3ObjectivesDescribe basic abdominal and pelvic anatomy related to common gynecologic surgical proceduresName common potential pitfalls and complications that can occur during gynecologic pelvic surgeryDescribe the challenges related to anatomical distortions from pelvic pathology, patient body habitus, and complex proceduresList the physiologic changes related to anatomical changes from pelvic surgery (optional)
4Why Anatomy is important Backbone of understanding clinical conditionsWhat’s normalWhat’s abnormalWhy it’s abnormalHow to manage the problemSurgery is all about anatomyObstetrics AND Gynecology is loaded with anatomical clinical correlations
5General Considerations Preparation for the OR (PRE-OP)Review basic/relevant anatomy:What organs are being removed/corrected/altered?What anatomy must be traversed to get there?Understand indications for surgery:Why is procedure being done/what are goals of surgery?What alternatives are there and have they been considered?
6General Considerations In the OR (INTRA-OP)Perform the EUA (pelvic AND abdominal exam)What anatomical distortions are present?Does this affect the route of surgery?How will you position the patient?Performing the procedure:What are the abdominal wall and pelvic floor anatomical landmarks?Is the anatomy distorted by the disease process or prior procedures?Does the patient’s body habitus affect her anatomy?What potential complications can you expect?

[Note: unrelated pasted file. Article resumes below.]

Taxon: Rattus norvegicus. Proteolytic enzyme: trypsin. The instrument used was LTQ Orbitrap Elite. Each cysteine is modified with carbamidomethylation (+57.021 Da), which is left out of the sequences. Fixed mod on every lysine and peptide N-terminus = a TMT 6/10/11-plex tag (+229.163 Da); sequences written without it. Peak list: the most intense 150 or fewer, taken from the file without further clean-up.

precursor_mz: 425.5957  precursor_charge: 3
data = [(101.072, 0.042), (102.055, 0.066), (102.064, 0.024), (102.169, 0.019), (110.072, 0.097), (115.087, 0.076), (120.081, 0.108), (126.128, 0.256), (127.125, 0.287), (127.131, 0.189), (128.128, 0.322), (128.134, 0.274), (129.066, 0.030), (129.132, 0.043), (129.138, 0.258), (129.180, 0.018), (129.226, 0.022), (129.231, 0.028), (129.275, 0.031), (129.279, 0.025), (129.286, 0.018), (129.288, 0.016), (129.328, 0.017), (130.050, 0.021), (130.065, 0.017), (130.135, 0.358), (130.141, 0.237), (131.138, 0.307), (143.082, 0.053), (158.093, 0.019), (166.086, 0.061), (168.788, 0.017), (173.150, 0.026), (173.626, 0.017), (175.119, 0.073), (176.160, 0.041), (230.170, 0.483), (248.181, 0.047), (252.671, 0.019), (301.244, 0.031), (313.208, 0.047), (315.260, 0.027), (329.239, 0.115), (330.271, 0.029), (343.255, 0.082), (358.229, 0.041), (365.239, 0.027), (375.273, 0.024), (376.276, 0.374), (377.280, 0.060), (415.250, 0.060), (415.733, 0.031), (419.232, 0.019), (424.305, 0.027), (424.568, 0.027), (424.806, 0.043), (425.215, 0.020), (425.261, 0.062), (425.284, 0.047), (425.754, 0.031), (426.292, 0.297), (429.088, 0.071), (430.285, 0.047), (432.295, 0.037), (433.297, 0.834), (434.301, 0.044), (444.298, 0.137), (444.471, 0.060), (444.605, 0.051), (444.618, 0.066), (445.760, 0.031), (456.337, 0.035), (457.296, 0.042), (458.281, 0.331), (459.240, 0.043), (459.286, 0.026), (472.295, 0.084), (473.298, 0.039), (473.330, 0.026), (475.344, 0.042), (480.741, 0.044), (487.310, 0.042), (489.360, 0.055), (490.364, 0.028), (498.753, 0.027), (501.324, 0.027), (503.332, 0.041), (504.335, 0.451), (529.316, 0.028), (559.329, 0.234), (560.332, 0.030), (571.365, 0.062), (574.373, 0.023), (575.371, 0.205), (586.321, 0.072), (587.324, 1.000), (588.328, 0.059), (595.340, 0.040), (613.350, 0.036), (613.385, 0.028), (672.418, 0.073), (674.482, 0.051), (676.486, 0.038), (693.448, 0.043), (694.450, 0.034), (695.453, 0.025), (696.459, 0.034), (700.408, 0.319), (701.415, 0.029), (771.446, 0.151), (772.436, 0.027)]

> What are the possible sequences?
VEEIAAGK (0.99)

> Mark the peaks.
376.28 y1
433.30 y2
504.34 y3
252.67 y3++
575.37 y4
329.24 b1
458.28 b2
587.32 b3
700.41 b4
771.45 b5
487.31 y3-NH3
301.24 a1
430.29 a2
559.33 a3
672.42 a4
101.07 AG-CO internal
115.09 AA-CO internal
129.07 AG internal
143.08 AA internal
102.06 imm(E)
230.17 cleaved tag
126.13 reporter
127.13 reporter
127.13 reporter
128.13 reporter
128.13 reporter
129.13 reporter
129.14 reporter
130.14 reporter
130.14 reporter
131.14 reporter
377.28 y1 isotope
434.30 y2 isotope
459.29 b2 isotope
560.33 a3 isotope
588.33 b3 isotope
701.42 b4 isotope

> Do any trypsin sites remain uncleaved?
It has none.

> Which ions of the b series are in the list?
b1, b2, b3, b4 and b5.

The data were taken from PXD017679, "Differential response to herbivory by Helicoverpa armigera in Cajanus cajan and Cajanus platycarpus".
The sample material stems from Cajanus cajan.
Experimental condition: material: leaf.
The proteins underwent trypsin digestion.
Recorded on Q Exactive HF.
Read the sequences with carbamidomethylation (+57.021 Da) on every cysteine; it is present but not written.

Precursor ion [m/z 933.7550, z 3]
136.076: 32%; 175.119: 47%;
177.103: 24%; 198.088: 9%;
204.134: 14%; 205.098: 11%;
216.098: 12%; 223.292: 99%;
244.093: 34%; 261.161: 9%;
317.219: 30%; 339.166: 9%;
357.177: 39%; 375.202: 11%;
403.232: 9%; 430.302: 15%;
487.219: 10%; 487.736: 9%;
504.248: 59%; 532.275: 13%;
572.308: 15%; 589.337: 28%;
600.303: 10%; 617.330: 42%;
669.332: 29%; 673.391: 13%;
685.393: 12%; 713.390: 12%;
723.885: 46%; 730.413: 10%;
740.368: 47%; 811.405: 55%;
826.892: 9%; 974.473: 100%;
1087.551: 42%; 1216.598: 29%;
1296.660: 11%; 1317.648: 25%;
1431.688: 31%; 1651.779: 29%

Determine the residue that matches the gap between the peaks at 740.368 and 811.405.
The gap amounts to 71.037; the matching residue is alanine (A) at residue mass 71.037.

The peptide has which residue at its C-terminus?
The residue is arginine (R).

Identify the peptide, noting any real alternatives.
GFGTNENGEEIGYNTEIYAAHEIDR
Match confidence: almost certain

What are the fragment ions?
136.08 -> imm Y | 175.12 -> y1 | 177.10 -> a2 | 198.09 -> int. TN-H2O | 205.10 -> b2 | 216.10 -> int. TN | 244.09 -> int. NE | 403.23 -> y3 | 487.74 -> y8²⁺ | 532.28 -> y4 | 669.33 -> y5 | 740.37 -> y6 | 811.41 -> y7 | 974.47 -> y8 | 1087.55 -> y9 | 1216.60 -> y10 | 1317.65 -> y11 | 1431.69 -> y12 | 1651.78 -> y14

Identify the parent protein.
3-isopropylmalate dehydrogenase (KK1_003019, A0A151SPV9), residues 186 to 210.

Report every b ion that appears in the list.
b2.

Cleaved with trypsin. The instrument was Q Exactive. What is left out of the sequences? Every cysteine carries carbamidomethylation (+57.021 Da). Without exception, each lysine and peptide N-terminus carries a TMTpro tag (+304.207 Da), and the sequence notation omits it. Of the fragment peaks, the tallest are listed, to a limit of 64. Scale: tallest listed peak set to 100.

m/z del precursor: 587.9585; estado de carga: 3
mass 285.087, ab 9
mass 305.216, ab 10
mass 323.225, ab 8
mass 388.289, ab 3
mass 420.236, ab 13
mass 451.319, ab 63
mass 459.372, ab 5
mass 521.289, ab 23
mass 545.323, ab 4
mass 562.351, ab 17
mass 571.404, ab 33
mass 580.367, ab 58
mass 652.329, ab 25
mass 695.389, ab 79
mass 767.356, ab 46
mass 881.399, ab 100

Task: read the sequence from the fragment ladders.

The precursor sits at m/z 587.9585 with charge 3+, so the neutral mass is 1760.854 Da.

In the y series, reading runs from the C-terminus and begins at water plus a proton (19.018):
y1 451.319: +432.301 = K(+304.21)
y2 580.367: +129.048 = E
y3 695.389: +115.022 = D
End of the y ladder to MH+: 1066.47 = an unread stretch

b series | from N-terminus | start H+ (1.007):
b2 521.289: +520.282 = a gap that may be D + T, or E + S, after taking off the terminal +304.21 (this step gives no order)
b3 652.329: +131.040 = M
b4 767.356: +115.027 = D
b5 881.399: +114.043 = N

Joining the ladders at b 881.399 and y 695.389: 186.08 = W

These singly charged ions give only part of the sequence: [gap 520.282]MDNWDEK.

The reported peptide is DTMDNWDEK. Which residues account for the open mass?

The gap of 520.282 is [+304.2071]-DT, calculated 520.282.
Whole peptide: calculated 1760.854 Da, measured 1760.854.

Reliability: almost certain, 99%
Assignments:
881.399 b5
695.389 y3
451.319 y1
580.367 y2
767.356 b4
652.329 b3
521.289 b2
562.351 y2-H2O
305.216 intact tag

7General Considerations After the OR (POST-OP)Anticipate physiologic changes:What will the patient/you expect acutely and chronically from anatomical changes (reproductive, GI, GU, sexually, physically, etc)?Manage complications:What anatomic/physiologic changes will you expect from common complications (bowel, bladder, vascular, nerve injuries)?What are the expected postoperative pelvic and abdominal anatomic changes that occur after surgery?